Presentation1.pptx, radiological imaging of pulmonary infection.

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Presentation1.pptx, radiological imaging of pulmonary infection.

  1. 1. Radiological imaging of pulmonary infection. Dr/ ABD ALLAH NAZEER. MD.
  2. 2. Radiological Imaging: Chest x-ray : An x-ray exam will allow your doctor to see your lungs, heart and blood vessels to help determine if you have pneumonia. When interpreting the x-ray, the radiologist will look for white spots in the lungs (called infiltrates) that identify an infection. This exam will also help determine if you have any complications related to pneumonia such as abscesses or pleural effusions (fluid surrounding the lungs). CT of the lungs: A CT scan of the chest may be done to see finer details within the lungs and detect pneumonia that may be more difficult to see on a plain x-ray. A CT scan also shows the airway (trachea and bronchi) in great detail and can help determine if pneumonia may be related to a problem within the airway. A CT scan can also show complications of pneumonia, abscesses or pleural effusions and enlarged lymph nodes. Ultrasound of the chest : Ultrasound may be used if fluid surrounding the lungs is suspected. An ultrasound exam will help determine how much fluid is present and can aid in determining the cause of the fluid. MRI of the chest : MRI is not generally used to evaluate for pneumonia but may be used to look at the heart, vessels of the chest and chest wall structures. If the lungs are abnormal because of excess fluid, infection or tumor, an MRI may provide additional information about the cause or extent of these abnormalities.
  3. 3. RML Pneumonia
  4. 4. Right lower lobe pneumonia.
  5. 5. Left upper lobe pneumonia.
  6. 6. Right middle lobe pneumonia with hepatization.
  7. 7. Atypical Bacterial Pneumonia. Pneumonia is predominantly a clinical syndrome. The classic etiologic agents of atypical pneumonia are Legionella species, Mycoplasma pneumoniae, and Chlamydia pneumoniae. Many other diseases, caused by various pathogens, should be considered in the differential diagnosis. Such etiologic agents include fungi, mycobacteria, parasites, and viruses (e.g., influenza virus, adenovirus, respiratory syncytial virus, human parainfluenza virus, measles, varicella zoster, Hantavirus). In immunosuppressed patients, outbreaks of isolated cases of respiratory virus infections with atypical presentations are reported. These infections can be severe and may have concomitant bacterial etiologies. In endemic areas, certain zoonotic infections should be considered when patients present with atypical pneumonia. Noninfectious etiologies must be considered in atypical and non- resolving pneumonias.
  8. 8. Atypical severe Legionella pneumonia at lower lobes.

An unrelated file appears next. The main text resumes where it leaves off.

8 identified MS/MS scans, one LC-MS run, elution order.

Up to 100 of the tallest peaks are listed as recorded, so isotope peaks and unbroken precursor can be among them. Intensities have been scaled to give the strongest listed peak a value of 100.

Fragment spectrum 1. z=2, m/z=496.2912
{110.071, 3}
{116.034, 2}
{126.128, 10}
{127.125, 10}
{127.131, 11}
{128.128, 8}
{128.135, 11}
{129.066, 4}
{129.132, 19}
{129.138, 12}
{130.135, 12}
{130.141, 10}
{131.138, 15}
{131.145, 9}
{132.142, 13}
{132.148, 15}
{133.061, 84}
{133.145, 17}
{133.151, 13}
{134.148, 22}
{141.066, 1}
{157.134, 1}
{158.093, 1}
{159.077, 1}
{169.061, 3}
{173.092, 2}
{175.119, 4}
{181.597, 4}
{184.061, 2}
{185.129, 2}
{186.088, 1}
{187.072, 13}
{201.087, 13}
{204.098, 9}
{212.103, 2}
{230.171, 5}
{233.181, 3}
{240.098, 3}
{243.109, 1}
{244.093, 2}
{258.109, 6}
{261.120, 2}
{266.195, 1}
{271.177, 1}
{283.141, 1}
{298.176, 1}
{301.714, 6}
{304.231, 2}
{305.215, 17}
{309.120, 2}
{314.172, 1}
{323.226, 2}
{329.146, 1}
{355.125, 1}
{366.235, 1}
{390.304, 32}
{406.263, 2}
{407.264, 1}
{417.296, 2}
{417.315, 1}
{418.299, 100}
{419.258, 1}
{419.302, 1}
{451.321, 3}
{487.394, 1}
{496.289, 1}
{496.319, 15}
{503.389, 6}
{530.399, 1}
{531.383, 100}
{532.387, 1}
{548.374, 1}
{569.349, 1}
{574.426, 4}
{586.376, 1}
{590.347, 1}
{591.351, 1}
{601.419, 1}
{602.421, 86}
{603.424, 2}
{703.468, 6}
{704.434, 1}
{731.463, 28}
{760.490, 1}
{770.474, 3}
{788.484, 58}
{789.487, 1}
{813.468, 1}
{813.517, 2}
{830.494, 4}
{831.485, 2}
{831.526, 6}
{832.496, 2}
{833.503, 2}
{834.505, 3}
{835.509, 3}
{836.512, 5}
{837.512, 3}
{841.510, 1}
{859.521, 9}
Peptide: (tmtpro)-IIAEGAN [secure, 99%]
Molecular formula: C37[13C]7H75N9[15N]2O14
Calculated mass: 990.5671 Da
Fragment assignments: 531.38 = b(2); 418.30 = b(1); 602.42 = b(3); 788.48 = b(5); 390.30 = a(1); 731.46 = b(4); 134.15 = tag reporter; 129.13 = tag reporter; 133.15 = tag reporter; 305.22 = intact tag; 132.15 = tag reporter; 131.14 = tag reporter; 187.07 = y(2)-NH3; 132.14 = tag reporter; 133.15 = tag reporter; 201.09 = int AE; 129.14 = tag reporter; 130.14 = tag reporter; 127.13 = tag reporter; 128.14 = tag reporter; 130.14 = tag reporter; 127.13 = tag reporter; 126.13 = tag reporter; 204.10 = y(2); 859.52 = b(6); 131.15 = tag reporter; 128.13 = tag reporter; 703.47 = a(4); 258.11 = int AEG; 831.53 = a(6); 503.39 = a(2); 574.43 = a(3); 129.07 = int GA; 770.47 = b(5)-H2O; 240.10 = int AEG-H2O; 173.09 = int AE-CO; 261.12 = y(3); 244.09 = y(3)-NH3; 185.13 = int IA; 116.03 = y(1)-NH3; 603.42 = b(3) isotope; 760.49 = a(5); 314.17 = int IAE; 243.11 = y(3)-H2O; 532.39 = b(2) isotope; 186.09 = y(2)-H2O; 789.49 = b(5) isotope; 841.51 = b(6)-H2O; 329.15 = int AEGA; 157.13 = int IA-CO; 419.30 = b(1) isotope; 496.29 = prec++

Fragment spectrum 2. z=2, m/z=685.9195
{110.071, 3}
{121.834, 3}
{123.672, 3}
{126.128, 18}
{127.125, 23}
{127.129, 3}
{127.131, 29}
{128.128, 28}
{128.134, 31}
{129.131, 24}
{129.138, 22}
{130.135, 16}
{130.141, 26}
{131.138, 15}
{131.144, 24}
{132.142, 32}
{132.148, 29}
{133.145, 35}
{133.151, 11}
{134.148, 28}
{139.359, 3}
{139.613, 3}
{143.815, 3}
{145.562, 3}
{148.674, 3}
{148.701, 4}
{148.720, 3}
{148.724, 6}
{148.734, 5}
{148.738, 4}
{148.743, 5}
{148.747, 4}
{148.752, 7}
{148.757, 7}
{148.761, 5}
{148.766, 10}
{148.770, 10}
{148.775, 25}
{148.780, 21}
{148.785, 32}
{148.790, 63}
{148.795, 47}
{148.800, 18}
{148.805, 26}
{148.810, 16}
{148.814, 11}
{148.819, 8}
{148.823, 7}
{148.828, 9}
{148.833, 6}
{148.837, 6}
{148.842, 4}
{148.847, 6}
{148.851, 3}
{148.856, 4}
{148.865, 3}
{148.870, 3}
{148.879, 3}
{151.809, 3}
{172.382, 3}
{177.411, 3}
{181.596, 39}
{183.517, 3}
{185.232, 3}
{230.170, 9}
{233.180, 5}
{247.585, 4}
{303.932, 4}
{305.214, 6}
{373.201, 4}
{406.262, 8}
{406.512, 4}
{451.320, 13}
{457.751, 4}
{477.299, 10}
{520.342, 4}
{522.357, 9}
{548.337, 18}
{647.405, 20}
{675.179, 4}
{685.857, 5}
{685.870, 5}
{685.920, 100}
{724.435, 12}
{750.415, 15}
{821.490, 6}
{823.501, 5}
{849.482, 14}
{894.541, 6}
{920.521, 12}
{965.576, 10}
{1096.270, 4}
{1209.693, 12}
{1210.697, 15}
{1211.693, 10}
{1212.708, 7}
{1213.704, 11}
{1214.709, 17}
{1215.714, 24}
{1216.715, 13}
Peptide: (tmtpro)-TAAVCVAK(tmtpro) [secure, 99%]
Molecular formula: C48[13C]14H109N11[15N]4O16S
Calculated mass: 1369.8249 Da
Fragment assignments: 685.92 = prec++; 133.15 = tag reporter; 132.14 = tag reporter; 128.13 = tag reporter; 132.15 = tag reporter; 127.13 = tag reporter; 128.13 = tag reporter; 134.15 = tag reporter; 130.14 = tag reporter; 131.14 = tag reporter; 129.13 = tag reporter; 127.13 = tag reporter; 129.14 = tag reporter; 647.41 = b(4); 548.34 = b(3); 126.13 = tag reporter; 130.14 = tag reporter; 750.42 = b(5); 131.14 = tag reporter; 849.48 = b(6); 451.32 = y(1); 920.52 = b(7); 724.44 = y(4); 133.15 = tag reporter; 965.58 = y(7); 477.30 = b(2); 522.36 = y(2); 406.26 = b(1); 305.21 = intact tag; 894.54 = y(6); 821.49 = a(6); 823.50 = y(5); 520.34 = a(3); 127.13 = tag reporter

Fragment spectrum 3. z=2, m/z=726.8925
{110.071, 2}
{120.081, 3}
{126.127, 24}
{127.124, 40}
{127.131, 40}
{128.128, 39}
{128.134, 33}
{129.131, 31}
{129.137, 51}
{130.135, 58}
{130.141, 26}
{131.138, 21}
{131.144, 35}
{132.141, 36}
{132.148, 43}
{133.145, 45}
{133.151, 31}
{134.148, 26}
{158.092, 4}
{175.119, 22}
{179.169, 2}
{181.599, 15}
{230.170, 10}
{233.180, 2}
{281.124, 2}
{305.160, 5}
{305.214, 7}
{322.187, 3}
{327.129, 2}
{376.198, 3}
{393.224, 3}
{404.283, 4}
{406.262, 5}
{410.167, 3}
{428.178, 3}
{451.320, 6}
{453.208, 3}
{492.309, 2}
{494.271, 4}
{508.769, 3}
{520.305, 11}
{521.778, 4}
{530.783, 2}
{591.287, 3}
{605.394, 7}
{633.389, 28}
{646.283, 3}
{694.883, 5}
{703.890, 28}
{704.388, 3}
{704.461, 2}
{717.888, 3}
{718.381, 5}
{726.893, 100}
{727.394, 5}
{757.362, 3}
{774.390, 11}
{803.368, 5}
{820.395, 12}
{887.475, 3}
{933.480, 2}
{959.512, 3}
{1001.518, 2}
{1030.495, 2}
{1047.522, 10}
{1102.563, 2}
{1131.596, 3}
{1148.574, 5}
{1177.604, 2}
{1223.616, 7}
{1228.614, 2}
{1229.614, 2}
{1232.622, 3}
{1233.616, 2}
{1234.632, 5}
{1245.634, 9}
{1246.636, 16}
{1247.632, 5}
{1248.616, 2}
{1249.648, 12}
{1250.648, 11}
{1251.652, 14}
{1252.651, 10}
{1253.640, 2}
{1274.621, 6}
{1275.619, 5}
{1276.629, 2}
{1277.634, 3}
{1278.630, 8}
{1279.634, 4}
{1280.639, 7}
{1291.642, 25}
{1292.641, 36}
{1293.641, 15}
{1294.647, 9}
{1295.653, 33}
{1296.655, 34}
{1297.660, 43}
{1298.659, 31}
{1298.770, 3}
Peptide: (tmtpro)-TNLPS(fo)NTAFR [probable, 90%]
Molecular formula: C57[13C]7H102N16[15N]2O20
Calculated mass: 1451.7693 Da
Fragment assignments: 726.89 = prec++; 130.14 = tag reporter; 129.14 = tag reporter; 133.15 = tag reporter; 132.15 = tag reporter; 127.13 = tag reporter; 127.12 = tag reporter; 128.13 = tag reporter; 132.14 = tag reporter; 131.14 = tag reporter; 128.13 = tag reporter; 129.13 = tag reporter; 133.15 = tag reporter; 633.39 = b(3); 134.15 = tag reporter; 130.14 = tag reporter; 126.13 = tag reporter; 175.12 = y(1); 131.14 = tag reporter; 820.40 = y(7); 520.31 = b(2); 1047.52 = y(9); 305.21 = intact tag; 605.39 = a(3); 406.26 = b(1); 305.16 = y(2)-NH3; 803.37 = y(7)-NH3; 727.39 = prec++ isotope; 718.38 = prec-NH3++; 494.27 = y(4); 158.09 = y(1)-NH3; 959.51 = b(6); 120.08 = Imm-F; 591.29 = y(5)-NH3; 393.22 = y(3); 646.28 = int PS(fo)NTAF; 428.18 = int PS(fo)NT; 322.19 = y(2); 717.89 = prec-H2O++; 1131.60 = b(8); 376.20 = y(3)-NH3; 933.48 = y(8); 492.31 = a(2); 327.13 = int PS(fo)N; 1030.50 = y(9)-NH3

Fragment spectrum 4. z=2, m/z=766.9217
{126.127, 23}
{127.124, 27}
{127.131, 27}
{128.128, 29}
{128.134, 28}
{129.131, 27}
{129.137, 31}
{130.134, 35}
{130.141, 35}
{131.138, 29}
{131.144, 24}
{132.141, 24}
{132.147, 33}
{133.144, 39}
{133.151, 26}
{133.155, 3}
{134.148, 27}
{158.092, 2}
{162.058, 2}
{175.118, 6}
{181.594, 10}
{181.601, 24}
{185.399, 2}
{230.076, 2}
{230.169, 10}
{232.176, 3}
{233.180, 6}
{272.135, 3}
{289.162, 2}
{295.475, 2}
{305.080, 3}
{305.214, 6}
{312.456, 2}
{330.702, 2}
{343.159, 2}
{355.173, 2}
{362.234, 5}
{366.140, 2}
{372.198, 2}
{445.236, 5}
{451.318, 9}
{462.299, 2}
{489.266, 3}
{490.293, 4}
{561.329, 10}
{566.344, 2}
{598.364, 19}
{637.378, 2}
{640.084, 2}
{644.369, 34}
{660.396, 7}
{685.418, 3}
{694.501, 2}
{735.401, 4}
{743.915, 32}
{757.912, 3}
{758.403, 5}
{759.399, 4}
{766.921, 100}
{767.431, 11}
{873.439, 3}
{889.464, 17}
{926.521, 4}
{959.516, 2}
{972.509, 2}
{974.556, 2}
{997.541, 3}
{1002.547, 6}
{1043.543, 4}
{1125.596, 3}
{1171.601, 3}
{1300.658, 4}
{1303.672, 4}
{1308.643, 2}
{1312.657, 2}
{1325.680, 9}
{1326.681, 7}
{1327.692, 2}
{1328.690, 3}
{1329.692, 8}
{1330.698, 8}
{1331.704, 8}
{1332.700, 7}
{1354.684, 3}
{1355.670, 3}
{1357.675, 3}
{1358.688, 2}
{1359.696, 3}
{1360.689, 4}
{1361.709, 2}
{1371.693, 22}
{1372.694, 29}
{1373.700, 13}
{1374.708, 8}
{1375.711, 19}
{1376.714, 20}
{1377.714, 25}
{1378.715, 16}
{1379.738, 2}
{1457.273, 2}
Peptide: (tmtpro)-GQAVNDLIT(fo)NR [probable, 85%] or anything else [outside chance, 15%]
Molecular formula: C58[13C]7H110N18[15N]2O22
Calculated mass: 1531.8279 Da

9. 9. Atypical Chlamydia pneumonia of right upper and lower lobes.
  10. 10. Pneumonia caused by Mycoplasma pneumoniae.
  11. 11. Diagnosis: Mycoplasma Pneumoniae
  12. 12. Bilateral interstitial Influenza pneumonia.
  13. 13. Right-middle-lobe infiltrate in a 2-month-old boy with pneumonia due to respiratory syncytial virus
  14. 14. Pneumonia, Viral
  15. 15. 2 cases of Interstitial Pneumonia
  16. 16. CT scan showing bronchiolitis obliterans organizing pneumonia Cryptogenic-organizing-pneumonia.
  17. 17. Pneumocystis pneumonia (PCP) is an atypical pulmonary infection and the most common opportunistic infection in patients with acquired immunodeficiency syndrome (AIDS).
  18. 18. Pneumocystis pneumonia
  19. 19. LLL Round pneumonia.
  20. 20. Left lingular Round pneumonia.
  21. 21. Left lung round pneumonia.
  22. 22. Left lower lobe round pneumonia.
  23. 23. Radiographic features Plain film Bronchopneumonia is characterised by multiple small nodular or reticunodular opacities which tend to be patchy and confluent. This represents areas of lung where there are patches of inflammation separated by normal lung parenchyma . The distribution is often bilateral and asymmetric, and predominantly involves the lung bases. CT - HRCT chest Multiple foci of opacity can be seen in a lobular pattern, centred at centrilobular bronchioles. These foci of consolidation can overlap to create a larger heterogeneous confluent area of consolidation. This may result in a tree-in-bud appearance.
  24. 24. 2 Cases of bilateral bronchopneumonia.
  25. 25. 2 Cases of bilateral bronchopneumonia.
  26. 26. Staphylococcal bronchopneumonia.
  27. 27. Bronchopneumonia.
  28. 28. Bronchopneumonia
  29. 29. Bilateral bronchopneumonia.
  30. 30. Bronchopneumonia show consolidation and ground-glass opacity distributed heterogeneously in the lungs.
  31. 31. A child with bilateral bronchopneumonia.
  32. 32. Left upper lobe lung abscess.
  33. 33. Right lower lobe lung abscess.
  34. 34. Right upper lobe lung abscess.
  35. 35. Left upper lobe lung abscess.
  36. 36. Left upper lobe lung abscess with pleural effusion.
  37. 37. Right upper lobe lung abscess with left pleural empyema.
  38. 38. Thank You.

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